Parents of child with rare condition appeal for ‘lifesaving’ helipad

A couple from Dore are campaigning for a helipad at Sheffield Children’s Hospital, after their daughter fell seriously ill and needed to be transported by air ambulance.

HELP Appeal, a charity which helps to provide funding for helipads, pledges to raise money to donate £2.5 million to fund a new helipad being built at Sheffield Children’s hospital.

Matt and Genna Kik’s daughter, Ellena, has a rare congenital condition which affects her food pipe and airway.

Matt Kik said: “We were devastated to find that she had such a rare condition. The doctors and nurses who provided intensive neo-natal care before Ellena had surgery were incredible, but we were told that she may stop breathing at any time, so they gave us resuscitation training.”

The Kik family took their daughter on holiday to Sherwood Forest, where she became dangerously unwell.

Matt Kik said: “One day she began coughing, choking and spluttering. I thought I know what to do, so I tried to restart her breathing again, but she didn’t respond. She started to turn blue and I watched the life go out of her eyes and the rest of the family was around me looking on.

“I just thought, ‘oh god, she’s gone’. Finally, a rescue breath from me brought Ellena back to life. The paramedics who arrived shortly afterwards recommended that she should be transferred immediately by air ambulance to hospital, so my wife Genna flew with Ellena, while I drove our car to the Sheffield Children’s hospital.”

Sheffield Children’s Hospital currently does not have a helipad for the air ambulance, meaning that helicopters have to land across the road in Weston Park.

Genna Kik said: “As the air ambulance couldn’t land at Sheffield Children’s Hospital, we had to hover over nearby Weston Park, for what seemed like a very long time. I remember that it was a really sunny day, so the park was full of families enjoying themselves. Unfortunately, this meant that it took, for what seemed like forever, for everyone to move a safe distance away before the helicopter could land.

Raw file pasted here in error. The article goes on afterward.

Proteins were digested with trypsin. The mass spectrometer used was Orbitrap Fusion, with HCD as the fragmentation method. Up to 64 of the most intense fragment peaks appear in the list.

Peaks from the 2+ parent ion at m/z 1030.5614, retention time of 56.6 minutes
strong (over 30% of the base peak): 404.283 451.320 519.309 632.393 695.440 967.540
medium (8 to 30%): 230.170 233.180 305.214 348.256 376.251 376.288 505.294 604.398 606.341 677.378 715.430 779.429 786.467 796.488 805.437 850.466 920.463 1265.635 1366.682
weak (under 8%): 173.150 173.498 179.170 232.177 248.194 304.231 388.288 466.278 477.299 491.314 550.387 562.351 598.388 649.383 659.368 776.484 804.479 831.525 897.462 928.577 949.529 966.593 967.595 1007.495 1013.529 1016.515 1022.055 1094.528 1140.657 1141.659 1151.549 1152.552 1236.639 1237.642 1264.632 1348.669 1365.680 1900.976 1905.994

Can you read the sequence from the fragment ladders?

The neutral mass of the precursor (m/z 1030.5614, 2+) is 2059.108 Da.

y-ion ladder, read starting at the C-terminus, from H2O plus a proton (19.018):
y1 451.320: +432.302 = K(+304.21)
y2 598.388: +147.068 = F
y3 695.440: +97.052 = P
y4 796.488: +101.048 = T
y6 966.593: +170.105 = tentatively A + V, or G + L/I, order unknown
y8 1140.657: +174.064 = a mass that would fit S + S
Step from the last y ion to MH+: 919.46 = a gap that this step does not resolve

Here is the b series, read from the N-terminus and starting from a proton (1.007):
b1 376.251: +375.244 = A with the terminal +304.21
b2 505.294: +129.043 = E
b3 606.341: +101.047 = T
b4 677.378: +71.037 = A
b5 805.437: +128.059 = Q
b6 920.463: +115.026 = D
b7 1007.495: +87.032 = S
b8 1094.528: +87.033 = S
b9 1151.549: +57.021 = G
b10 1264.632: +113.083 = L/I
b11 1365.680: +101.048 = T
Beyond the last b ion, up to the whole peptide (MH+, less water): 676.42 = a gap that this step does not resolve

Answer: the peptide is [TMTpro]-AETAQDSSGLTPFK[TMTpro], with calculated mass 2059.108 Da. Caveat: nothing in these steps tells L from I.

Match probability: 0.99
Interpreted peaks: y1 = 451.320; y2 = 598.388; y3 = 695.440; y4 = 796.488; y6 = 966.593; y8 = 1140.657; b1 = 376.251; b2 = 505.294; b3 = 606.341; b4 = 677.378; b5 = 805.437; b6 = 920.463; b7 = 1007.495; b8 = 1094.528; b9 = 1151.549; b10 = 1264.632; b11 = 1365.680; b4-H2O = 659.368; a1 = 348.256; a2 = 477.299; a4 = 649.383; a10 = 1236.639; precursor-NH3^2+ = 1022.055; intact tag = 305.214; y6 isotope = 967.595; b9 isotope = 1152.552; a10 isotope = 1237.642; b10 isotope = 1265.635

“We were then met by a team of nurses with a trolley, but Ellena was so small and with the park and road to the hospital so uneven, I decided it would be safer to carry her instead.

“Our journey to the hospital then faced another obstacle. We had to wait for the traffic lights to change, before we could run across a very busy road and dash to the expert care that Ellena needed urgently.”

Because of the lack of a helipad and transport delays Genna and Ellena arrived at the hospital 10 minutes before Matt, the father, who drove to the hospital.

After her parents’ quick intervention and receiving hospital care Ellena experiences no lasting effects.

Matt Kik said: “Very quickly Ellena was in a fantastic mood again. She was white as a sheet, but happy and laughing like her normal self.”

Jessica Storer, Head of Fundraising, said: “With the pressures on our Emergency Department growing every year, this project has never been more needed.

“A new Helipad would mean patients can land anytime, thanks to flood lighting and electric trace heating incorporated into the deck to ensure that inclement weather does not disrupt its use. The expanded Emergency Department will also create more space and privacy, ensuring children receive care in the most appropriate setting.”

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